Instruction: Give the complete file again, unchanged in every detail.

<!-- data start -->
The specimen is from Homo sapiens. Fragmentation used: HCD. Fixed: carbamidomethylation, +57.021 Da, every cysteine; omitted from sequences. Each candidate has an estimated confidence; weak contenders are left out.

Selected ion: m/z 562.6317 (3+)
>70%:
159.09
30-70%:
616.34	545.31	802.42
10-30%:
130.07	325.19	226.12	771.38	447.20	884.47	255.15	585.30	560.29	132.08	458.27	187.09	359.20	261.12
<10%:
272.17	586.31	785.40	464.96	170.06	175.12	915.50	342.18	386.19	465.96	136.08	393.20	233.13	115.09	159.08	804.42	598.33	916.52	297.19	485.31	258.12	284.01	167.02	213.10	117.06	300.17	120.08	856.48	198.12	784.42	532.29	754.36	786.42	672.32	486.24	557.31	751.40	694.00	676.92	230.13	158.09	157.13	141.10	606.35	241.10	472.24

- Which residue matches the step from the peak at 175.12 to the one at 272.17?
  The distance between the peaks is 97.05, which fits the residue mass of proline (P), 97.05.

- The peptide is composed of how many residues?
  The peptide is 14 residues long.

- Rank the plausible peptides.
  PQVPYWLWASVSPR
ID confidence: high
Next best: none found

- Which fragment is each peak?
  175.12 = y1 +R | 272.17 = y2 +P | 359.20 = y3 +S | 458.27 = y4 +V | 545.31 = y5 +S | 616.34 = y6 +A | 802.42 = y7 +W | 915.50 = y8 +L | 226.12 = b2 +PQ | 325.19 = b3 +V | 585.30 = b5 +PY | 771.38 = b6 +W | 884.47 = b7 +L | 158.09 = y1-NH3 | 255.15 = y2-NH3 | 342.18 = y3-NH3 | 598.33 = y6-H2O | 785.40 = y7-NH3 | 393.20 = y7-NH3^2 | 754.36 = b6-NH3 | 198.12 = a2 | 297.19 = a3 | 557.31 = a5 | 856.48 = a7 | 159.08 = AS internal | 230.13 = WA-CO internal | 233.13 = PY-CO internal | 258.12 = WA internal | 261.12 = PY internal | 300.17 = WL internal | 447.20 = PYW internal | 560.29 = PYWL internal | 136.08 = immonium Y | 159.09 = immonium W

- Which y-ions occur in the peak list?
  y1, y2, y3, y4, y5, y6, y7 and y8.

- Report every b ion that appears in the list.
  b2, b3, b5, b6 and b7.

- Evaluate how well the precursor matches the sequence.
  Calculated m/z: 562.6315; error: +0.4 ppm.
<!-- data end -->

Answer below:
The specimen is from Homo sapiens. Fragmentation used: HCD. Fixed: carbamidomethylation, +57.021 Da, every cysteine; omitted from sequences. Each candidate has an estimated confidence; weak contenders are left out.

Selected ion: m/z 562.6317 (3+)
>70%:
159.09
30-70%:
616.34	545.31	802.42
10-30%:
130.07	325.19	226.12	771.38	447.20	884.47	255.15	585.30	560.29	132.08	458.27	187.09	359.20	261.12
<10%:
272.17	586.31	785.40	464.96	170.06	175.12	915.50	342.18	386.19	465.96	136.08	393.20	233.13	115.09	159.08	804.42	598.33	916.52	297.19	485.31	258.12	284.01	167.02	213.10	117.06	300.17	120.08	856.48	198.12	784.42	532.29	754.36	786.42	672.32	486.24	557.31	751.40	694.00	676.92	230.13	158.09	157.13	141.10	606.35	241.10	472.24

- Which residue matches the step from the peak at 175.12 to the one at 272.17?
  The distance between the peaks is 97.05, which fits the residue mass of proline (P), 97.05.

- The peptide is composed of how many residues?
  The peptide is 14 residues long.

- Rank the plausible peptides.
  PQVPYWLWASVSPR
ID confidence: high
Next best: none found

- Which fragment is each peak?
  175.12 = y1 +R | 272.17 = y2 +P | 359.20 = y3 +S | 458.27 = y4 +V | 545.31 = y5 +S | 616.34 = y6 +A | 802.42 = y7 +W | 915.50 = y8 +L | 226.12 = b2 +PQ | 325.19 = b3 +V | 585.30 = b5 +PY | 771.38 = b6 +W | 884.47 = b7 +L | 158.09 = y1-NH3 | 255.15 = y2-NH3 | 342.18 = y3-NH3 | 598.33 = y6-H2O | 785.40 = y7-NH3 | 393.20 = y7-NH3^2 | 754.36 = b6-NH3 | 198.12 = a2 | 297.19 = a3 | 557.31 = a5 | 856.48 = a7 | 159.08 = AS internal | 230.13 = WA-CO internal | 233.13 = PY-CO internal | 258.12 = WA internal | 261.12 = PY internal | 300.17 = WL internal | 447.20 = PYW internal | 560.29 = PYWL internal | 136.08 = immonium Y | 159.09 = immonium W

- Which y-ions occur in the peak list?
  y1, y2, y3, y4, y5, y6, y7 and y8.

- Report every b ion that appears in the list.
  b2, b3, b5, b6 and b7.

- Evaluate how well the precursor matches the sequence.
  Calculated m/z: 562.6315; error: +0.4 ppm.